As Italians isolate amid the coronavirus pandemic, Venice’s newly-clear canals have allowed its formerly hidden species to flourish.

Jellyfish are making a splash after being spotted gliding about the pristine waterways on Easter in a viral video. The 45-second clip shows the translucent orange sea creature swimming along a canal so clear that the reflections of the nearby palaces are visible in the water.

“I was able to film a jellyfish that was swimming close to the San Marco square, only [a] few inches below the water surface,” biologist Andrea Mangoni told Reuters.

Mangoni adds that the lack of boat traffic caused by the coronavirus quarantine has allowed people to observe marine critters right in the city center.

Attilio Rinaldi, a biology professor at Italy’s University of Bologna, postulates that the sea jelly entered the Venetian canals through tidal flows that connect the lagoon to the upper Adriatic where it typically lives.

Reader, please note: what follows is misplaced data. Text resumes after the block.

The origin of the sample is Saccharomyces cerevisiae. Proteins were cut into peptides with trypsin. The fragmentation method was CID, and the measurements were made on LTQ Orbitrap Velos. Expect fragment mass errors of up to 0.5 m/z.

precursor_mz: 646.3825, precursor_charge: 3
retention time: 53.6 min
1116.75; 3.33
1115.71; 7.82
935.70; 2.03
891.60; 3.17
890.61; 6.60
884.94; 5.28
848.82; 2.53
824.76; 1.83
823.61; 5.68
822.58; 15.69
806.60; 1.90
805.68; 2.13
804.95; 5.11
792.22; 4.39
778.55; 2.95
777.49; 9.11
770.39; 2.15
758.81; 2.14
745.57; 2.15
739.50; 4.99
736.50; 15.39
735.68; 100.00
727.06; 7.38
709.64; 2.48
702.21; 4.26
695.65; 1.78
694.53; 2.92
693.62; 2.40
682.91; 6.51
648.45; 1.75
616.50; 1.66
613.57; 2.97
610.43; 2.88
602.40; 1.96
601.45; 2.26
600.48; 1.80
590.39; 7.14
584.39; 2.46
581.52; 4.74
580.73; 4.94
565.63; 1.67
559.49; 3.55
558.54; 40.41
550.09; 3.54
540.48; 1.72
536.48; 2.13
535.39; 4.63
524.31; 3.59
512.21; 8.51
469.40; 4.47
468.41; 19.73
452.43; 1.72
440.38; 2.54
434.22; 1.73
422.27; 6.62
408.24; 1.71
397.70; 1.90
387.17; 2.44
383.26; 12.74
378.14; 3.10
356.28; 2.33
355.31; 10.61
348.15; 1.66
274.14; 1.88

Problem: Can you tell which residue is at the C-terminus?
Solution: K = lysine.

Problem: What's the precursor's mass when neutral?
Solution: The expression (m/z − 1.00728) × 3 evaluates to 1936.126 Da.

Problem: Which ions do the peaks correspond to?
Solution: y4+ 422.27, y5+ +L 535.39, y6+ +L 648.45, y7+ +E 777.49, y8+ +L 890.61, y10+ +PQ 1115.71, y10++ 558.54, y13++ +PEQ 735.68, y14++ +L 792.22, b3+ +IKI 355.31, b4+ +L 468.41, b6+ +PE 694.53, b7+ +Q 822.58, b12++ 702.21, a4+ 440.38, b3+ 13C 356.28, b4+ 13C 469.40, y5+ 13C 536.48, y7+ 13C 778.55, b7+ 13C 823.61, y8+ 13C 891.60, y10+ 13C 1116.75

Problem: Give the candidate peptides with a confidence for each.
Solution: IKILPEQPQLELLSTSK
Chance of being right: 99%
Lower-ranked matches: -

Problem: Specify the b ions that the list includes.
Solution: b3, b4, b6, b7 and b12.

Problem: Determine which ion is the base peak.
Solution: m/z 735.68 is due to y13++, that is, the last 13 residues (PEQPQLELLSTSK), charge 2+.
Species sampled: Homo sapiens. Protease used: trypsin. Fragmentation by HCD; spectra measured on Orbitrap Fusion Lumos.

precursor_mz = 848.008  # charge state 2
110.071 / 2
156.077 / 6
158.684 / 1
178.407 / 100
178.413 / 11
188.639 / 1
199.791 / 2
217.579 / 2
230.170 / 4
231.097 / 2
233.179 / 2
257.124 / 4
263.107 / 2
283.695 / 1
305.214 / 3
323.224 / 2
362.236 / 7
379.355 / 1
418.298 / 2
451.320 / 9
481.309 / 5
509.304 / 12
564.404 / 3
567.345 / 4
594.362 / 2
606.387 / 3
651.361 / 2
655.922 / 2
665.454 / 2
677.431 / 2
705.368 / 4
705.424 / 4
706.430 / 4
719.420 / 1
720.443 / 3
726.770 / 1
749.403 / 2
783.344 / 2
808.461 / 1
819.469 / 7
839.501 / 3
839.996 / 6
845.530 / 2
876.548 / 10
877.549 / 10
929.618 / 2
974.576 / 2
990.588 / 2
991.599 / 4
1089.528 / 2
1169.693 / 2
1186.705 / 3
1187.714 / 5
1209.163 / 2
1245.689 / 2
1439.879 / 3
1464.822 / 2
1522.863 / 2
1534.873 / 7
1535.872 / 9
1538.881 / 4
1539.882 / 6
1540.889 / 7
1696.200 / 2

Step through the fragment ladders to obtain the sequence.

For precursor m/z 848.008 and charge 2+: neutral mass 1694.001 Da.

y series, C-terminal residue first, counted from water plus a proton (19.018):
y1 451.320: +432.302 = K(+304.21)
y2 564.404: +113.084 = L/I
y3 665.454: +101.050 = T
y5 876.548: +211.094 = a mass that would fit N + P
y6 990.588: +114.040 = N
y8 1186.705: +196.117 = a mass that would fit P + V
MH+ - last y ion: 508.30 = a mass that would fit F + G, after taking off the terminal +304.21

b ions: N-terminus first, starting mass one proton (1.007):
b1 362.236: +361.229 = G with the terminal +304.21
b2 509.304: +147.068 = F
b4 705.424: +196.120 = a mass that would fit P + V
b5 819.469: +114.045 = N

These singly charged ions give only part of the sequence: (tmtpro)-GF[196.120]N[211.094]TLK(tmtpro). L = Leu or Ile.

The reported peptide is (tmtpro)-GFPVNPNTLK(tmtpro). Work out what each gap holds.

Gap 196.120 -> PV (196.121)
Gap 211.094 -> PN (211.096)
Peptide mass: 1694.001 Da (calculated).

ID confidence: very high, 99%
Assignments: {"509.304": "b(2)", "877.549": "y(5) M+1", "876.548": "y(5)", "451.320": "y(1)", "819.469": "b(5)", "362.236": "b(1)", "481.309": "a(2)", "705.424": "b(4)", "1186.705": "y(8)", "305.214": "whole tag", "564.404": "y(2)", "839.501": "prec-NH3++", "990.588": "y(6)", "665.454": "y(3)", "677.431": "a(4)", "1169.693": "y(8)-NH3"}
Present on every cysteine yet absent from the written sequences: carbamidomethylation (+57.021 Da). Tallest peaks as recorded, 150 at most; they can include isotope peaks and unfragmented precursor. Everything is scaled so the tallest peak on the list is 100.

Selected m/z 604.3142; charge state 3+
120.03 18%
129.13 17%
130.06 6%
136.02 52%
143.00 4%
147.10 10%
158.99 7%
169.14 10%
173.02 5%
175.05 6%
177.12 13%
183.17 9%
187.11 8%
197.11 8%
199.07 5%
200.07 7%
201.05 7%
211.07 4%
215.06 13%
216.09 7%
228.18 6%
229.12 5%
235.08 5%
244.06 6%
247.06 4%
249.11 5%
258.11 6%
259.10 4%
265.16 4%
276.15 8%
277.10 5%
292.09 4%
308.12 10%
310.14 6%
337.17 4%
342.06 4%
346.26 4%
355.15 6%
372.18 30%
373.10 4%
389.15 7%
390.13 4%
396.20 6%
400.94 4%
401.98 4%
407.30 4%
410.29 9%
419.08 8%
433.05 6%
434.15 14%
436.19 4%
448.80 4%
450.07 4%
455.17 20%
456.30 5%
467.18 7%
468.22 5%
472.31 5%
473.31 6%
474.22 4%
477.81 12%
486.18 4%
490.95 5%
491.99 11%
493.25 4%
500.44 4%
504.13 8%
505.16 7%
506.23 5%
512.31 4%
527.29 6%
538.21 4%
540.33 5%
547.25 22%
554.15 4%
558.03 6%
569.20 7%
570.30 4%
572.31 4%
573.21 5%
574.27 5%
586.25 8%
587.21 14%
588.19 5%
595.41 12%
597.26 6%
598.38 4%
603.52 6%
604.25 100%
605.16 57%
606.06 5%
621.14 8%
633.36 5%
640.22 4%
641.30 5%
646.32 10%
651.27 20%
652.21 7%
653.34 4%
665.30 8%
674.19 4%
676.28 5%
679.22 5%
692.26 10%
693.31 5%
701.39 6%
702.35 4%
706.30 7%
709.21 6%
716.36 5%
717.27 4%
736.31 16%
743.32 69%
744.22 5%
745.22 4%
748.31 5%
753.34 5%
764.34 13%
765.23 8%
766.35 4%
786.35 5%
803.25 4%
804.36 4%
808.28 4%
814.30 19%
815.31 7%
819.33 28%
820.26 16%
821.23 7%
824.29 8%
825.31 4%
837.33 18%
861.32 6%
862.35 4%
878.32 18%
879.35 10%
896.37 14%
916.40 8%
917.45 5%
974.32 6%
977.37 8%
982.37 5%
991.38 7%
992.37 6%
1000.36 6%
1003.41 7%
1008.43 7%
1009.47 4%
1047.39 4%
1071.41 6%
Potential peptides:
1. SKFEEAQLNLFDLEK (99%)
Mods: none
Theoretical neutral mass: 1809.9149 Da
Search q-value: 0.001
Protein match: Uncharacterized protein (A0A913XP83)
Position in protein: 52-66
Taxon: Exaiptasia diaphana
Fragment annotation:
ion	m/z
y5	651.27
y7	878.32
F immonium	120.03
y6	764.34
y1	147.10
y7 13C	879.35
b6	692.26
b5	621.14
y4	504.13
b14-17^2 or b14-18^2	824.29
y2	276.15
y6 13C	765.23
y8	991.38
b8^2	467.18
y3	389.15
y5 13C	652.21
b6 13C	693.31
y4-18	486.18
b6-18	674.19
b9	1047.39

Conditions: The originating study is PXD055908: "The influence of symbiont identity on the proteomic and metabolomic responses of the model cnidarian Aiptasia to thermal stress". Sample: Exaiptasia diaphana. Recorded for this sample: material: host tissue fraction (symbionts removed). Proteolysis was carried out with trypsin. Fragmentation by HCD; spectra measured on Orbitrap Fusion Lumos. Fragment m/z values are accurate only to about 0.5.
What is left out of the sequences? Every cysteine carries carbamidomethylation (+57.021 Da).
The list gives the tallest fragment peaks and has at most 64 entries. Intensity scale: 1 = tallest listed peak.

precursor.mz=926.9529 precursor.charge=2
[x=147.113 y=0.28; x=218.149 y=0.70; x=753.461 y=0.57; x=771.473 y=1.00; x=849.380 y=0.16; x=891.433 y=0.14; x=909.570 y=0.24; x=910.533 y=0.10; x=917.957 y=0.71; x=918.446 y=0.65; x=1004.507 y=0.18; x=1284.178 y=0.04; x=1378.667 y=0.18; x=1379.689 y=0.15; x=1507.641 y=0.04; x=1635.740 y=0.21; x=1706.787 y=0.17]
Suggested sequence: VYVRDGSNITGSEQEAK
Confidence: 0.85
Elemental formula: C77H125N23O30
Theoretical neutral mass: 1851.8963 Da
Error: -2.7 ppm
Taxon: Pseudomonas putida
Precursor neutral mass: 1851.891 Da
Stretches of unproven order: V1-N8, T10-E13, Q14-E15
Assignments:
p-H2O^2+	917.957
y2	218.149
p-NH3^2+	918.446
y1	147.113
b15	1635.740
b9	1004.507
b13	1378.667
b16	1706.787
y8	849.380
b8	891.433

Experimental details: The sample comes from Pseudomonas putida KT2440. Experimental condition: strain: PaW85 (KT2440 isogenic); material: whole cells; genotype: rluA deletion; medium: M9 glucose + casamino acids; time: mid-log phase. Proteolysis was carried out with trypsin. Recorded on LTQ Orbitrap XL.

Unfortunately, while Venice’s mirror-like canals have made animal life more visible, they aren’t necessarily any cleaner.

“The low turbidity of the water does not mean cleanliness,” says Pierpaolo Campostrini, the managing director for Consortium for Managing Research Activities in the Venice Lagoon. Instead, he attributes the transparency to an “absence of sediment resuspension.”

Animals around the globe are reclaiming space occupied by humans pre-lockdown. Most recently, lions were spotted lounging on roads in South Africa and goats have reconquered the now-derelict streets of Wales.